There are several ways in which my method for calculating VO2 max can produce error.  For example:  an unfit cyclists may only be able to ride for 3-4 minutes at their VO2 max and not 5 minutes, whereas fit riders can ride anaerobically above their VO2 max during a 5 minute effort
(most athletes can sustain a power that would elicit 105-110% of their VO2max for this duration).  The first would give a falsely low number and the second would give a falsely high number.

With that said, I still think that this chart has value for guesstimating one's own VO2 max. The only way to get an accurate measurement is in a laboratory setting and measure oxygen consumption during different work loads.

It is ideal to know your physical abilities and where you stack up against your competitors.  And of course it is desirable to have the physical advantage in a competition, but proper strategy and tactics typically (almost always in fact) trump the physical advantage alone.  To learn more about bicycle racing tactics and strategies, click here.
 
To learn more about aerodynamics in cycling click here.







Saturday, September 3, 2011

Bicycle Racing Tactics and Strategies

There's not a lot of good material out there on tactics for bike racing, so I thought this would be  a good a place as any to provide some, plus this format is ideal in that readers (and myself) can comment and add or correct points made here.

My first introduction to bike racing tactics came from Greg Lemond's Complete Book of Cycling (no longer in print), then later by teammates, reading countless race articles in the cycling magazines, books, watching many hours of race footage on television and over two decades of personal race experience with hundreds of races completed..  Needless to say, I've learned a thing or two and I'm more than happy to share.

The importance of race tactics can not be understated.  Typically race tactics determine race outcomes far more than just physical ability alone.  The fantasy of beating your opponent by pure brute strength alone is just that.... a fantasy.  One reason for this  is that bike racing is organized by ability (categories), and the other is that proper race tactics will  typically trump a physically stronger rider with poor tactics, because of  nature of bike racing (particularly aerodynamics).

It is critical to understand the role that aerodynamics play in bike racing in order understand race tactics.  For this article I am going to assume that you understand the specifics of aerodynamics and bicycling.  (If you don't, please click this  text-link to read my comprehensive article on the subject).

Here's a few definitions that the beginner/novice must know to understand cycling tactics:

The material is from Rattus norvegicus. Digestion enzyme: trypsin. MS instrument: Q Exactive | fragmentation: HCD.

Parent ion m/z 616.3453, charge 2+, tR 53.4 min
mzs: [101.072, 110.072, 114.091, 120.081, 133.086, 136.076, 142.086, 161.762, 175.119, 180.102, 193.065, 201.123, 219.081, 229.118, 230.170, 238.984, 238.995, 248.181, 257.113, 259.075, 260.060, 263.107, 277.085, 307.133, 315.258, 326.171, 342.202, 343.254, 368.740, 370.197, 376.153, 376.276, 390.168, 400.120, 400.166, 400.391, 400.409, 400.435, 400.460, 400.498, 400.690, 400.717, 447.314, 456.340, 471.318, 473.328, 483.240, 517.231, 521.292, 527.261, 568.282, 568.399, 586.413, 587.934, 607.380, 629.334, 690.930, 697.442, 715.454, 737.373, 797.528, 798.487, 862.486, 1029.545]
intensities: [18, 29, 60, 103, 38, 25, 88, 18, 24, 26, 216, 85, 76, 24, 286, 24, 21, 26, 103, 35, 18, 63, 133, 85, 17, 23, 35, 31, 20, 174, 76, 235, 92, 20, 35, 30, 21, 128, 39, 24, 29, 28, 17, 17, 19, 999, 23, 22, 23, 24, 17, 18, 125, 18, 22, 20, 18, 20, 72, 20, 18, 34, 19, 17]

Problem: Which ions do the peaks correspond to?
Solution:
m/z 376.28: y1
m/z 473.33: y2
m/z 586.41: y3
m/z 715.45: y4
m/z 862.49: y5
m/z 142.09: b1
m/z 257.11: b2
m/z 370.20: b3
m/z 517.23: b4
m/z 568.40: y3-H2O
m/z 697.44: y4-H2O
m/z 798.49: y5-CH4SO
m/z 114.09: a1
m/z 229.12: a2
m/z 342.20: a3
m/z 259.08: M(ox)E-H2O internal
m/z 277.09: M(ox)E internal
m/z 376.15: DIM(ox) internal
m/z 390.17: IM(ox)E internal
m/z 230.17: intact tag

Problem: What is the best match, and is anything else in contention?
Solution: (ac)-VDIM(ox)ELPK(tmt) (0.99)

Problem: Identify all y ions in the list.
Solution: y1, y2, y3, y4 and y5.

*Attack:  A swift acceleration designed to separate a rider from the pack
*Breakaway:  An individual rider or a group of riders who have created a significant gap between themselves and the main peloton or smaller group of riders
*Bridge:  The act of closing the distance to a rider or group of riders when they have created a gap.
*Chase:  When the peloton or small group of riders is working to close the distance to a rider or group of riders who are out ahead of the group.
*Counterattack:  The act of attacking from within the chase group immediately after the group has caught the rider or riders whom they were chasing down.
 *Drafting:  a position behind or to the side of a rider that enables another rider to stay out of the wind.
*Wheel Sucker: Competitor who stays behind other racers in their draft and will not move into a lead position and share the work load in order to gain a competitive advantage.
* Operation Drizzopple:  Procedure for getting rid of a wheel sucker by collective gaping off the paceline and sprinting back on until the wheel sucker fatigues and falls off the pace, or begins pulling.  The word drizzopple playfully comes for  a Snoop-Dogg-like blend of the words "dropping" and the beverage "Snapple".  It is always nice to serve a wheel sucker a nice cold bottle of drizzopple.
*Pacelining:  A practice where a group of cyclists are organized to efficiently take turns riding in the wind and sitting in protected from the wind (drafting)
* Echelon:  technique to make maximum use of another rider's slipstream in a crosswind, typically diagonally stacked in a line (variation of pacelining)
*pulling through:  to move into a vacated lead position from second in a paceline or pack.
*Lead out:  The act of riding hard and fast at the front to provide shelter for a teammate and set him up for a sprint to the finish.
*Blocking:  Disrupting the competitors from chasing riders (teammates) up the road.  This can be a subtle art.  Typically it is done by being physically between the breakaway riders and the chasers and simply going a little slower than the lead riders which allows greater separation between the two.   It's subtle because if blocking is done too aggressively (as in riding too slowly), the riders being blocked will simply come around and chase.  (It is illegal to purposely impede the forward progress of  a competitor, especially by swerving).  Another form of blocking is by setting on the lead chasers wheel and not pulling through (wheel sucking).  This form of blocking disrupts the pace and helps the breakaway gain distance.